- Surnames starting with the letter C. 

Albert Morris Clarke

Ship/Rgn/Sqn No:142 Sqn RAFVR
Name of Rgt or Ship:Bomber Command
How Died:Killed in Action
Country of burial:GermanyGrave Photo:No
Cemetery or Memorial:Reichswald Forest Cemetery
Town Memorial:Sale
Extra Information:
Born during the December quarter 1920 in the Bucklow R.D. - ref: 8a/321,
the son of Joseph & Eliza Clarke (nee Fotherby).   Grandson of Mr. Mrs.
Joseph Clarke 172 Northenden Rd, Sale Moor, now residing at Irby on the
Wirral.    He was named after his uncle - Albert Morris Clarke, who was
killed during WW1.

A prefect at Altrincham Grammar School, but is not commemorated on the
School's War Memorial.    Employed as a Reporter in the Manchester Office
of "The Weekly News" a national weekly newspaper.

In late 1937 his mother - Eliza Clarke died, aged just 47.  A year later,
his father married Elizabeth Ellen Owen.

1939 National Registration - 13 Norton Avenue, Ashton upon Mersey.   
Joseph Clarke - Married - born on the 5th August ???? - occ: ???? Labourer
(record badly damaged).   Elizabeth Clarke - Married - born ???? - occ:
Unpaid Domestic Duties.   There were two redacted records that could be any
two of the four children of Joseph & Eliza.

13/02/42 edition of local newspaper reports that Sgt Clarke had won a
bombing and gunnery award with his 'wing' at Picton, Canada.   He had only
been in the RAF one month, when he was sent to Canada for training and had
been stationed there for six months.  His training continued in England and
he qualified as a Navigator and an Astro Navigator (a specialist skill of
being able to navigate by the stars and planets

Flying with 142 Sqn. he took off from RAF Grimsby at 20.22 hrs on the 15th
September 1942 in a Wellington Mk 4 - No. Z1480 - QT-I, for an operation to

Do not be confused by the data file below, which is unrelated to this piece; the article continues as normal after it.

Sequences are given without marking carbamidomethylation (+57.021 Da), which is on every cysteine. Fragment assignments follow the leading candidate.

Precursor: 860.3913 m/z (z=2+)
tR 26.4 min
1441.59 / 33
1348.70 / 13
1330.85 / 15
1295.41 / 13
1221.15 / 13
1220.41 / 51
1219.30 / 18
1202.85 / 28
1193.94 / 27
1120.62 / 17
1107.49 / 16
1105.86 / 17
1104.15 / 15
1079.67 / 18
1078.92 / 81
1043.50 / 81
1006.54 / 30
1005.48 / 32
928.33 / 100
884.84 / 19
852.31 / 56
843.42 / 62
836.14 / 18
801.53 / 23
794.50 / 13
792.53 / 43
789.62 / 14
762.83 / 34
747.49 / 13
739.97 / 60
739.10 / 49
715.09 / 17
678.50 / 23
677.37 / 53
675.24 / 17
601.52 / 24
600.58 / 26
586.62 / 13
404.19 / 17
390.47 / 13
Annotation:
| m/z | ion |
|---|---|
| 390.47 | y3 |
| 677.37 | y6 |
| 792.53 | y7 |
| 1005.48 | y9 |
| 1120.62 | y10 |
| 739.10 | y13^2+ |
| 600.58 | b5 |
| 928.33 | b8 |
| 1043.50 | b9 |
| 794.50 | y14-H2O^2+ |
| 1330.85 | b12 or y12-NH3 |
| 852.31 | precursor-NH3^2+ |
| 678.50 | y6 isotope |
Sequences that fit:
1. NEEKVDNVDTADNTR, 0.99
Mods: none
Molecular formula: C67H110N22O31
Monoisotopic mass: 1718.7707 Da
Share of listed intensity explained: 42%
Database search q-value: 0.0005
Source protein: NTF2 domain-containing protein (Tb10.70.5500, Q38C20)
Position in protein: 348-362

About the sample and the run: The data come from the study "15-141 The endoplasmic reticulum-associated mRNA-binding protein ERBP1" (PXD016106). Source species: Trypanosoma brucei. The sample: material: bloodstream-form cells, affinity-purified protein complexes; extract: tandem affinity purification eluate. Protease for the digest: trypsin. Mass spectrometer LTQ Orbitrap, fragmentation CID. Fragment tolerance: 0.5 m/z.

Essen, Germany.     The a/c crashed near Düsseldorf and the crew of five
were all killed and were buried in the City's Nordfriedhof.    Reburied at
the end of hostilities.      The other crew members were - P/Off A.H.G.
Sandon (pilot);  Sgt J.W.A. Bennett; Sgt F.W. Darley & Sgt G.C. Thomas

Air/27 - the a/c was carrying 810 x 4 lb incendiary bombs.  They were also
carrying a camera.  Of the 7 a/c that took off for this mission, only 4
managed to attack the target, the other 3 failed to return.

Air/27 Previous missions.
One of 7 a/c ordered to undertaking a "Gardening" (Minelaying) duty, they
took off at 19.32 hrs on the 15th September 1942 in a/c Z1220 (G) with a
bomb load of 2 x 1,500 lb Veg (nick-name for sea mines - as they were
"Gardening").  No camera carried - good trip - no cloud - hazy below at
final pin-point.    Parachutes seen in allotted area - excellent navigation
- very bad thunderstorm on way home - down at 01.30 hrs.   Of the 7 a/c,
only 3 managed to lay their mines, the others returned with theirs as they
were unable to pin-point.

His death was reported in the 15/01/1943 edition of the Sale & Stretford

Originally buried in Dusseldorf, but in 1947 was re-interred in the
Reichswald Forest Cemetery, Germany.

No. 142 Squadron, RFC, was formed at Ismailia, Egypt, on 2nd February 1918,
as an army co-operation squadron. It moved to Palestine soon afterwards and
took an active part in operations in that theatre until the end of the
campaign. Re-numbered 55 (whilst still in Egypt) in 1920, No. 142 Squadron
was re-formed in England as a bomber unit in 1934 and during 1935/36 again
served in the Middle East. In the early months of the Second World War it
served with the Advanced Air Striking Force in France and on 10th May 1940,
the day the Germans invaded the Low Countries, it gained the distinction of
being the first AASF unit to bomb the advancing enemy. Later that month No.
142 Sqn was one of the Fairey Battle squadrons which attacked the Meuse
bridges in a further attempt to stem the German advance. The squadron was
withdrawn to England in June 1940, and by the end of the year was
converting to Wellingtons prior to engaging in the strategic night-bombing

In December 1942, No. 142 Squadron moved to North Africa and subsequently
took part in the Tunisian, Sicilian and Italian campaigns. It is recorded
that on the night of 17/18th May 1943, Major-General James H 'Jimmy'
Doolittle, USAAF, C-in-C North-West African Strategic Air Force (in which
No. 142 served), flew with the squadron to observe the results of a raid
against Alghero, Sardinia.1 

The squadron was disbanded (in Italy) early in October 1944, but re-formed
in England later that month and for the rest of the European war served as
a Mosquito light-bomber unit of No. 8 (PFF) Group's Light Night Striking
Force. During its service with No. 8 Group, the squadron flew 1,095
operational sorties (all but 23 of which were considered successful)
gaining 64 DFC's and 52 DFM's among it's awards. The Squadron was disbanded
on 28 September 1945

Memorials found on:
St. Martin's (Ashton on Mersey)
Similar Names